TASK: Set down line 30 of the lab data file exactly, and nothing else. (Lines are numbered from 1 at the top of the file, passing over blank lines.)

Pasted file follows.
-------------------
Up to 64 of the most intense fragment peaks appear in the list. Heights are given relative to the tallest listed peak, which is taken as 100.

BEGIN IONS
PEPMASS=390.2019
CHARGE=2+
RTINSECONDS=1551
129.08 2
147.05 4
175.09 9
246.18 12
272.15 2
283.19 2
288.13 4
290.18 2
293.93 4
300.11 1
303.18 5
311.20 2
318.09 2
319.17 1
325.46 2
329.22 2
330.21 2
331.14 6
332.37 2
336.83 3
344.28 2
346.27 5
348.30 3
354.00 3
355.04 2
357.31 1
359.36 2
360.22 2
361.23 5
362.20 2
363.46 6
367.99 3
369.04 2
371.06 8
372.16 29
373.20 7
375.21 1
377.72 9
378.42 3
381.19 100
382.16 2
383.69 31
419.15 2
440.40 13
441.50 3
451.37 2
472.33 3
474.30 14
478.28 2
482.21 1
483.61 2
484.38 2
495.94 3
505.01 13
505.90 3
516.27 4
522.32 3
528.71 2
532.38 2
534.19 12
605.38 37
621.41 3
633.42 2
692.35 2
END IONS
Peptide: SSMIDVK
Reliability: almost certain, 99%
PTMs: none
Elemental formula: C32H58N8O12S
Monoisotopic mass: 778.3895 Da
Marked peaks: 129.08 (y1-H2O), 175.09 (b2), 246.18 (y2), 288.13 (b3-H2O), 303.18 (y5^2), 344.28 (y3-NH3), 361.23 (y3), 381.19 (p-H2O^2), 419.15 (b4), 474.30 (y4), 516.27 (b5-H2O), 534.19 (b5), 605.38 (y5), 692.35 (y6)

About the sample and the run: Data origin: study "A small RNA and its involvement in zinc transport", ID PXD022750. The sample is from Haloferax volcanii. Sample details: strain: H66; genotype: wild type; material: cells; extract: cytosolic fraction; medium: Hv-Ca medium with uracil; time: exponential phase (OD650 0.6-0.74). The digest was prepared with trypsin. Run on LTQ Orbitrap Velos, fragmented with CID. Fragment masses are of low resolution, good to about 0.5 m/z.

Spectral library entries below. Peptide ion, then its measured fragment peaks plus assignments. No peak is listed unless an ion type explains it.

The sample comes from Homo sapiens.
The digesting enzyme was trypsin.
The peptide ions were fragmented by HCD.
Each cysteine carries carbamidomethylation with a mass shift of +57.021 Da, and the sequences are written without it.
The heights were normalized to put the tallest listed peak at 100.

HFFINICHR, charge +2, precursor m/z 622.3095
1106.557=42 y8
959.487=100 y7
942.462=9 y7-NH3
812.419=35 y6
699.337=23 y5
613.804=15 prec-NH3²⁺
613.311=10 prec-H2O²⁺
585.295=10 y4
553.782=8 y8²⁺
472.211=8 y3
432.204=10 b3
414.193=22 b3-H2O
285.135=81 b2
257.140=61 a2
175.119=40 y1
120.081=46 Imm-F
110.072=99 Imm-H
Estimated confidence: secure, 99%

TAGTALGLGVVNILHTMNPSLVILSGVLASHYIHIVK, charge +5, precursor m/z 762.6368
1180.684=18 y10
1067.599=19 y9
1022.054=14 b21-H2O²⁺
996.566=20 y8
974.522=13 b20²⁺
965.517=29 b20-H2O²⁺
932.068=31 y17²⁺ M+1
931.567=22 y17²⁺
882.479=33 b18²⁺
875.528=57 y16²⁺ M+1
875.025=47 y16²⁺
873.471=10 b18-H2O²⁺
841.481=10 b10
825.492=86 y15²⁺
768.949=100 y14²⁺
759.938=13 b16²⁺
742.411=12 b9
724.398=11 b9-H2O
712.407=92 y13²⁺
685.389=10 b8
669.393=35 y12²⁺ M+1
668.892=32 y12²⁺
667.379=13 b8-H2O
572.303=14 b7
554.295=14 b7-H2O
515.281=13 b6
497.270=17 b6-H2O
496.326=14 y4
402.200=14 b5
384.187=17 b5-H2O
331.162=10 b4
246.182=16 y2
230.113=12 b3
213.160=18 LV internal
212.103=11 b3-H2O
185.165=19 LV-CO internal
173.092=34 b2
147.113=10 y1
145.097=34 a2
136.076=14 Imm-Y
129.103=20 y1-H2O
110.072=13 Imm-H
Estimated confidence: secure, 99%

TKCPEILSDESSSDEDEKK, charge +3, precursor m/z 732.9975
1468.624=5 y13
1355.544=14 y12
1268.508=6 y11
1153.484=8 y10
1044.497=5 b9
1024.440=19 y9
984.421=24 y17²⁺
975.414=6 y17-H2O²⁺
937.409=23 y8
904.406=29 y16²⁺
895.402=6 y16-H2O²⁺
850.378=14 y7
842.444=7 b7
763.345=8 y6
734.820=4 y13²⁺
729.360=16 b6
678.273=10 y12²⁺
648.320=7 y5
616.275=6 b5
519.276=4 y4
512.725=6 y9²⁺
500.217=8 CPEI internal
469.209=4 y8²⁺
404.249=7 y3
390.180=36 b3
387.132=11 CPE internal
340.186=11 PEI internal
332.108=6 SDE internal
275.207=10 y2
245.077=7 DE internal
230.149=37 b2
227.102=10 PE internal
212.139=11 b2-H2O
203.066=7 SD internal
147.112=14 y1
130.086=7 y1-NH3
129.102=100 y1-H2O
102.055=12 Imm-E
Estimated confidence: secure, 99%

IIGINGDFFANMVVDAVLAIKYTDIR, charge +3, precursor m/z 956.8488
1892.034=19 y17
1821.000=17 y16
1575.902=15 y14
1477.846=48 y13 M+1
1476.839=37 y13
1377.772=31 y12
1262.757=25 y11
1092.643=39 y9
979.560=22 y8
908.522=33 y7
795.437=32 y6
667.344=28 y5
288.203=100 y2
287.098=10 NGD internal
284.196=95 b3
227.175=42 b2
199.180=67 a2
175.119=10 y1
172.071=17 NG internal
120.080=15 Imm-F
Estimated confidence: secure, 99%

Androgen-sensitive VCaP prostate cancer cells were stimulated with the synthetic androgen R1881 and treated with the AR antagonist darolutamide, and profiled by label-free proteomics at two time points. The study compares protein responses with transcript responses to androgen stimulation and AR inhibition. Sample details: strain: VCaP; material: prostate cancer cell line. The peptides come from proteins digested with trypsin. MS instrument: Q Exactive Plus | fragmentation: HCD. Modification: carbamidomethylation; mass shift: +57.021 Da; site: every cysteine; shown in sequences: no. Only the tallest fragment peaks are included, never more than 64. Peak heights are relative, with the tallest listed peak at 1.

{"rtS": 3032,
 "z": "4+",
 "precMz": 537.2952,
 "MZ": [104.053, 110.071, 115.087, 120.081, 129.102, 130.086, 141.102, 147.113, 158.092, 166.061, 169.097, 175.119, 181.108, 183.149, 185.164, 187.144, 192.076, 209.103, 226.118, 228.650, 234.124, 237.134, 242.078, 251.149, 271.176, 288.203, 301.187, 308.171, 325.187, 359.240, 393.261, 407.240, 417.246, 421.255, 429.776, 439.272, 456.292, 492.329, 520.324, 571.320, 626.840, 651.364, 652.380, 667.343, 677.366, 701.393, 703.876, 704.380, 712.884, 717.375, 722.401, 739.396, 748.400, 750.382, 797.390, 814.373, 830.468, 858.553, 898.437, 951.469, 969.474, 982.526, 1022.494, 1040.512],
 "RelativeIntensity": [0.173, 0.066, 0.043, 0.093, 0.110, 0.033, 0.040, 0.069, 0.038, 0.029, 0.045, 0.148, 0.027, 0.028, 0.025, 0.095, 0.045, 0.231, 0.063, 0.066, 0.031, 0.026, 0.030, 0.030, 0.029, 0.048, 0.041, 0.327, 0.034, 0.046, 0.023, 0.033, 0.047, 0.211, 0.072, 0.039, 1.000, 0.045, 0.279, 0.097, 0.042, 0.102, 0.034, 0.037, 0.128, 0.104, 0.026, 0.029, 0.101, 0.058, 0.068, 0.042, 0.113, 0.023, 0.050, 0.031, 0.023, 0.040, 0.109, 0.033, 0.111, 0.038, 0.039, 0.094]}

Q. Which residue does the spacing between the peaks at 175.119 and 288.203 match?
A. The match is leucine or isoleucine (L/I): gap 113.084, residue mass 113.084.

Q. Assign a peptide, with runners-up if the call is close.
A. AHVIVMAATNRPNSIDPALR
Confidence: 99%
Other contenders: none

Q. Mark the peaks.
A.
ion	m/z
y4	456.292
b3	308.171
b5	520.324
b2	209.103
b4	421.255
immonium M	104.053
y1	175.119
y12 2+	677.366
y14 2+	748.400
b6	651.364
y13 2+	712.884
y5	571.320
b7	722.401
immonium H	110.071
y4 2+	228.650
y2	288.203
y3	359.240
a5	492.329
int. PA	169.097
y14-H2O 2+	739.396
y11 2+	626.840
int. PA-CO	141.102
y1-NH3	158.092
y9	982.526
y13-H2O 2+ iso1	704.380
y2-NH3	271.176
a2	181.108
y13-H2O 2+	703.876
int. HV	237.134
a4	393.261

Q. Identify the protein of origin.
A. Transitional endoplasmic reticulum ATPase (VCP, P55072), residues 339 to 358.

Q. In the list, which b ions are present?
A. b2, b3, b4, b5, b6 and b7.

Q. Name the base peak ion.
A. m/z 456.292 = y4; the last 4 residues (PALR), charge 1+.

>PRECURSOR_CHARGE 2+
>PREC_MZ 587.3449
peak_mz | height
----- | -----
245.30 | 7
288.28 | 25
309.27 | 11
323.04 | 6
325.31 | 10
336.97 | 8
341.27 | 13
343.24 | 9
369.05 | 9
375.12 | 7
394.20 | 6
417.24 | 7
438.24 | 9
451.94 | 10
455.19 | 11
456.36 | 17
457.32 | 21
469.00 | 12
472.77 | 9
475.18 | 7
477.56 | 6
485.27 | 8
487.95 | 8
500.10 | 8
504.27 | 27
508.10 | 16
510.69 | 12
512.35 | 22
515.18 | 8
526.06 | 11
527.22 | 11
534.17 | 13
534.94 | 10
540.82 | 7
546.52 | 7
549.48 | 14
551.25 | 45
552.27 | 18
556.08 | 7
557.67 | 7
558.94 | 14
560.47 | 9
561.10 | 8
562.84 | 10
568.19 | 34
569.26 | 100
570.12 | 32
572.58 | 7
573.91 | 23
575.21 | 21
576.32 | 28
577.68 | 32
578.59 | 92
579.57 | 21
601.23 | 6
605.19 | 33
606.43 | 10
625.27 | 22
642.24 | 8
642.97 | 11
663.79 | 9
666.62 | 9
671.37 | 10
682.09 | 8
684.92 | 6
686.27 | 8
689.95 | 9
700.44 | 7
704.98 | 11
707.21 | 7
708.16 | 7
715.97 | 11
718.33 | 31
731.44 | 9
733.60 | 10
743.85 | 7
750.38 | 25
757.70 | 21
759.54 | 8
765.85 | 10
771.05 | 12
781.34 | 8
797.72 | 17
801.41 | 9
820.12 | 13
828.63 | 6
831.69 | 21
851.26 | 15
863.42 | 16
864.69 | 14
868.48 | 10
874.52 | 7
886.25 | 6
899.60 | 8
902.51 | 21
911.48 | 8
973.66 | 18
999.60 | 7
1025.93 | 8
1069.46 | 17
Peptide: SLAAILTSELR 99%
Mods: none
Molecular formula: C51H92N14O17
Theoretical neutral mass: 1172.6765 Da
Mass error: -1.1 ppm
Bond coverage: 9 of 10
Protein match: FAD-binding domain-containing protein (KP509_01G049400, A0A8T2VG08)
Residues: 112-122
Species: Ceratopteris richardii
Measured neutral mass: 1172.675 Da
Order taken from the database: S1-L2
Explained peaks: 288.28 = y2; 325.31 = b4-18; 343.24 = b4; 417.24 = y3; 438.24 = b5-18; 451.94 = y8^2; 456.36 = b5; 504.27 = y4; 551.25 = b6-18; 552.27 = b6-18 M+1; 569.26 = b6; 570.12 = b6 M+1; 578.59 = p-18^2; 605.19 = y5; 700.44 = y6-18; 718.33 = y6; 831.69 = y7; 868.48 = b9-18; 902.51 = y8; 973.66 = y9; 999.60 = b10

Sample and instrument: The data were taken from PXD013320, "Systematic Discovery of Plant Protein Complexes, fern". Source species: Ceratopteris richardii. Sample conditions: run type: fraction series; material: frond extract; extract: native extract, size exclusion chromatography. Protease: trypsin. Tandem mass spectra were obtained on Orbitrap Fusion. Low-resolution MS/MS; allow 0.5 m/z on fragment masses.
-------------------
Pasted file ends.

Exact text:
355.04 2